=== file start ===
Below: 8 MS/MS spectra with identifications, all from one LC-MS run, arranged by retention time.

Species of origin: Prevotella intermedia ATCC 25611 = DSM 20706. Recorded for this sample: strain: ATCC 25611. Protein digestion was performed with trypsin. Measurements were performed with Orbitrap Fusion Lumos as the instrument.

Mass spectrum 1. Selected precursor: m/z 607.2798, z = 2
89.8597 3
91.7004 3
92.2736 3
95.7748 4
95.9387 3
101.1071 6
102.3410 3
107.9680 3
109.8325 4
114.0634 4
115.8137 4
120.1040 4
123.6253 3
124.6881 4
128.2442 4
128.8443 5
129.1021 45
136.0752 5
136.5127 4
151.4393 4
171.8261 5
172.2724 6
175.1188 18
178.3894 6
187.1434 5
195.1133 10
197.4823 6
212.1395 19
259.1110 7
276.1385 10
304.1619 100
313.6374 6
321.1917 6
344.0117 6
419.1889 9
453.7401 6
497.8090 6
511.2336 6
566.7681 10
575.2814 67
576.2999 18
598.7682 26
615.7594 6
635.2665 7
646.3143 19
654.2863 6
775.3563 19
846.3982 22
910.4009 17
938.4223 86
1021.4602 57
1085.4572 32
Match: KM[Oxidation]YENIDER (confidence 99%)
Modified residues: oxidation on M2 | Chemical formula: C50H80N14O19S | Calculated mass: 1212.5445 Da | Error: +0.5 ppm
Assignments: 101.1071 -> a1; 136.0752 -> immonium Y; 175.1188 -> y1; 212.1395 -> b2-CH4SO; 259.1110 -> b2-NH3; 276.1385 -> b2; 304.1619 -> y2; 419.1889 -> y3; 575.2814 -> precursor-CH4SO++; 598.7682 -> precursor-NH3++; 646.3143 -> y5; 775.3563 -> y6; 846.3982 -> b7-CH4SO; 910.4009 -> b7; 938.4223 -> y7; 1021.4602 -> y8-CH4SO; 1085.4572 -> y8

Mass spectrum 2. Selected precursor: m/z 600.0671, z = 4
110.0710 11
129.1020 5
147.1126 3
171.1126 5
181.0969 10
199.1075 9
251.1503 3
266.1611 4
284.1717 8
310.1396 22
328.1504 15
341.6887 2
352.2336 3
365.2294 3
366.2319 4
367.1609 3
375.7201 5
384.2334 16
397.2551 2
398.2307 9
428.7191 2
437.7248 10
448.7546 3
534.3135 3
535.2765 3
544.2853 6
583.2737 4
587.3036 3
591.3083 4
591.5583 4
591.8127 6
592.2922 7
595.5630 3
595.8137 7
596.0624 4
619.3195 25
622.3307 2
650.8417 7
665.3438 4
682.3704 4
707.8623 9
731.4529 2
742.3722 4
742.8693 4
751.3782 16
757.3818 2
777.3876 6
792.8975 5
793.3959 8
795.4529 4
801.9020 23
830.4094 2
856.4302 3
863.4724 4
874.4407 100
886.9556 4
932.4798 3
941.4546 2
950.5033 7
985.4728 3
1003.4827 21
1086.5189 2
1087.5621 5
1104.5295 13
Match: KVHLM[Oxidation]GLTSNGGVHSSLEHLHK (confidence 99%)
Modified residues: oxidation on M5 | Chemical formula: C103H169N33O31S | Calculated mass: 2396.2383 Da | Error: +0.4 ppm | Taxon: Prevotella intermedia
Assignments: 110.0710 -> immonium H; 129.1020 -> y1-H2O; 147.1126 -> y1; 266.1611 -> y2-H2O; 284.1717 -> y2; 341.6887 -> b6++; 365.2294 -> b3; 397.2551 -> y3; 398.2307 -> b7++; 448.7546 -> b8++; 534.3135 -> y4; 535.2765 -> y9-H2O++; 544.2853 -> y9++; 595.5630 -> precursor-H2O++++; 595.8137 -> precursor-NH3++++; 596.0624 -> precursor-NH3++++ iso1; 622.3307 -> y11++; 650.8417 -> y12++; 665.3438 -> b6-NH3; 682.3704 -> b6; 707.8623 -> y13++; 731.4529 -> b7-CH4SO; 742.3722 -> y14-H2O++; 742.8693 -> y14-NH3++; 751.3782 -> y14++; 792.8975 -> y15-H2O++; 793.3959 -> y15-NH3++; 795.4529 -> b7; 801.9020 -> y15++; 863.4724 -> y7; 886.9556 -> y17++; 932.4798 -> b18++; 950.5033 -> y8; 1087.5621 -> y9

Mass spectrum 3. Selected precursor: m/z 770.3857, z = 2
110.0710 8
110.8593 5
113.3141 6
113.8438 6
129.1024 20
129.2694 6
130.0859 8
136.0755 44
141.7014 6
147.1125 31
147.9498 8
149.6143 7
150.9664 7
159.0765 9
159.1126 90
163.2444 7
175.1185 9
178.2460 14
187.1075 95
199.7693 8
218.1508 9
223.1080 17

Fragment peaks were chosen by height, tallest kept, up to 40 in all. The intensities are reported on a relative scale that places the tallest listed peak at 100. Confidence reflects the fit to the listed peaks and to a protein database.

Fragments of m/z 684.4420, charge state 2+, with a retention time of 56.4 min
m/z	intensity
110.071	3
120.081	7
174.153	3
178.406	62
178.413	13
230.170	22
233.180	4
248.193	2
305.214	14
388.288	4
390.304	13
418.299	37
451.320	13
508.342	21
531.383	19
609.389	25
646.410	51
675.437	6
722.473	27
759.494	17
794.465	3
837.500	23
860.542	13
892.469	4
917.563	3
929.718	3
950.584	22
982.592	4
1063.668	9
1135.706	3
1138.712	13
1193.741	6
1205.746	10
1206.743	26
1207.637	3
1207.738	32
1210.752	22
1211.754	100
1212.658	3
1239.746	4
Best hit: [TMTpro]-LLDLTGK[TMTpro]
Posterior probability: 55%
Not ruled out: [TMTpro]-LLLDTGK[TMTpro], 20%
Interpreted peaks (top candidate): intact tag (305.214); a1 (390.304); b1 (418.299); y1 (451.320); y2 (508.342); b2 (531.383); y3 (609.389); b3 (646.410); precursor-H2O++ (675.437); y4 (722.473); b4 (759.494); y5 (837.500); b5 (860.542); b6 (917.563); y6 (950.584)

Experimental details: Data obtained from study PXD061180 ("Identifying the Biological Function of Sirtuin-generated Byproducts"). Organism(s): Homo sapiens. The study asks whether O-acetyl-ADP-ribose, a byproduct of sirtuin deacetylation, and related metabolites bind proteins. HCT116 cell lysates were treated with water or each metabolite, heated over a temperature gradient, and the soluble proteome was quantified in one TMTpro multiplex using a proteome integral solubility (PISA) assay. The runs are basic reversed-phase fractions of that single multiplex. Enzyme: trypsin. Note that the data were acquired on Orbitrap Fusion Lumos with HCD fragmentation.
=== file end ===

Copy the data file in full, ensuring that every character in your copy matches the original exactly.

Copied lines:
Below: 8 MS/MS spectra with identifications, all from one LC-MS run, arranged by retention time.

Species of origin: Prevotella intermedia ATCC 25611 = DSM 20706. Recorded for this sample: strain: ATCC 25611. Protein digestion was performed with trypsin. Measurements were performed with Orbitrap Fusion Lumos as the instrument.

Mass spectrum 1. Selected precursor: m/z 607.2798, z = 2
89.8597 3
91.7004 3
92.2736 3
95.7748 4
95.9387 3
101.1071 6
102.3410 3
107.9680 3
109.8325 4
114.0634 4
115.8137 4
120.1040 4
123.6253 3
124.6881 4
128.2442 4
128.8443 5
129.1021 45
136.0752 5
136.5127 4
151.4393 4
171.8261 5
172.2724 6
175.1188 18
178.3894 6
187.1434 5
195.1133 10
197.4823 6
212.1395 19
259.1110 7
276.1385 10
304.1619 100
313.6374 6
321.1917 6
344.0117 6
419.1889 9
453.7401 6
497.8090 6
511.2336 6
566.7681 10
575.2814 67
576.2999 18
598.7682 26
615.7594 6
635.2665 7
646.3143 19
654.2863 6
775.3563 19
846.3982 22
910.4009 17
938.4223 86
1021.4602 57
1085.4572 32
Match: KM[Oxidation]YENIDER (confidence 99%)
Modified residues: oxidation on M2 | Chemical formula: C50H80N14O19S | Calculated mass: 1212.5445 Da | Error: +0.5 ppm
Assignments: 101.1071 -> a1; 136.0752 -> immonium Y; 175.1188 -> y1; 212.1395 -> b2-CH4SO; 259.1110 -> b2-NH3; 276.1385 -> b2; 304.1619 -> y2; 419.1889 -> y3; 575.2814 -> precursor-CH4SO++; 598.7682 -> precursor-NH3++; 646.3143 -> y5; 775.3563 -> y6; 846.3982 -> b7-CH4SO; 910.4009 -> b7; 938.4223 -> y7; 1021.4602 -> y8-CH4SO; 1085.4572 -> y8

Mass spectrum 2. Selected precursor: m/z 600.0671, z = 4
110.0710 11
129.1020 5
147.1126 3
171.1126 5
181.0969 10
199.1075 9
251.1503 3
266.1611 4
284.1717 8
310.1396 22
328.1504 15
341.6887 2
352.2336 3
365.2294 3
366.2319 4
367.1609 3
375.7201 5
384.2334 16
397.2551 2
398.2307 9
428.7191 2
437.7248 10
448.7546 3
534.3135 3
535.2765 3
544.2853 6
583.2737 4
587.3036 3
591.3083 4
591.5583 4
591.8127 6
592.2922 7
595.5630 3
595.8137 7
596.0624 4
619.3195 25
622.3307 2
650.8417 7
665.3438 4
682.3704 4
707.8623 9
731.4529 2
742.3722 4
742.8693 4
751.3782 16
757.3818 2
777.3876 6
792.8975 5
793.3959 8
795.4529 4
801.9020 23
830.4094 2
856.4302 3
863.4724 4
874.4407 100
886.9556 4
932.4798 3
941.4546 2
950.5033 7
985.4728 3
1003.4827 21
1086.5189 2
1087.5621 5
1104.5295 13
Match: KVHLM[Oxidation]GLTSNGGVHSSLEHLHK (confidence 99%)
Modified residues: oxidation on M5 | Chemical formula: C103H169N33O31S | Calculated mass: 2396.2383 Da | Error: +0.4 ppm | Taxon: Prevotella intermedia
Assignments: 110.0710 -> immonium H; 129.1020 -> y1-H2O; 147.1126 -> y1; 266.1611 -> y2-H2O; 284.1717 -> y2; 341.6887 -> b6++; 365.2294 -> b3; 397.2551 -> y3; 398.2307 -> b7++; 448.7546 -> b8++; 534.3135 -> y4; 535.2765 -> y9-H2O++; 544.2853 -> y9++; 595.5630 -> precursor-H2O++++; 595.8137 -> precursor-NH3++++; 596.0624 -> precursor-NH3++++ iso1; 622.3307 -> y11++; 650.8417 -> y12++; 665.3438 -> b6-NH3; 682.3704 -> b6; 707.8623 -> y13++; 731.4529 -> b7-CH4SO; 742.3722 -> y14-H2O++; 742.8693 -> y14-NH3++; 751.3782 -> y14++; 792.8975 -> y15-H2O++; 793.3959 -> y15-NH3++; 795.4529 -> b7; 801.9020 -> y15++; 863.4724 -> y7; 886.9556 -> y17++; 932.4798 -> b18++; 950.5033 -> y8; 1087.5621 -> y9

Mass spectrum 3. Selected precursor: m/z 770.3857, z = 2
110.0710 8
110.8593 5
113.3141 6
113.8438 6
129.1024 20
129.2694 6
130.0859 8
136.0755 44
141.7014 6
147.1125 31
147.9498 8
149.6143 7
150.9664 7
159.0765 9
159.1126 90
163.2444 7
175.1185 9
178.2460 14
187.1075 95
199.7693 8
218.1508 9
223.1080 17

Fragment peaks were chosen by height, tallest kept, up to 40 in all. The intensities are reported on a relative scale that places the tallest listed peak at 100. Confidence reflects the fit to the listed peaks and to a protein database.

Fragments of m/z 684.4420, charge state 2+, with a retention time of 56.4 min
m/z	intensity
110.071	3
120.081	7
174.153	3
178.406	62
178.413	13
230.170	22
233.180	4
248.193	2
305.214	14
388.288	4
390.304	13
418.299	37
451.320	13
508.342	21
531.383	19
609.389	25
646.410	51
675.437	6
722.473	27
759.494	17
794.465	3
837.500	23
860.542	13
892.469	4
917.563	3
929.718	3
950.584	22
982.592	4
1063.668	9
1135.706	3
1138.712	13
1193.741	6
1205.746	10
1206.743	26
1207.637	3
1207.738	32
1210.752	22
1211.754	100
1212.658	3
1239.746	4
Best hit: [TMTpro]-LLDLTGK[TMTpro]
Posterior probability: 55%
Not ruled out: [TMTpro]-LLLDTGK[TMTpro], 20%
Interpreted peaks (top candidate): intact tag (305.214); a1 (390.304); b1 (418.299); y1 (451.320); y2 (508.342); b2 (531.383); y3 (609.389); b3 (646.410); precursor-H2O++ (675.437); y4 (722.473); b4 (759.494); y5 (837.500); b5 (860.542); b6 (917.563); y6 (950.584)

Experimental details: Data obtained from study PXD061180 ("Identifying the Biological Function of Sirtuin-generated Byproducts"). Organism(s): Homo sapiens. The study asks whether O-acetyl-ADP-ribose, a byproduct of sirtuin deacetylation, and related metabolites bind proteins. HCT116 cell lysates were treated with water or each metabolite, heated over a temperature gradient, and the soluble proteome was quantified in one TMTpro multiplex using a proteome integral solubility (PISA) assay. The runs are basic reversed-phase fractions of that single multiplex. Enzyme: trypsin. Note that the data were acquired on Orbitrap Fusion Lumos with HCD fragmentation.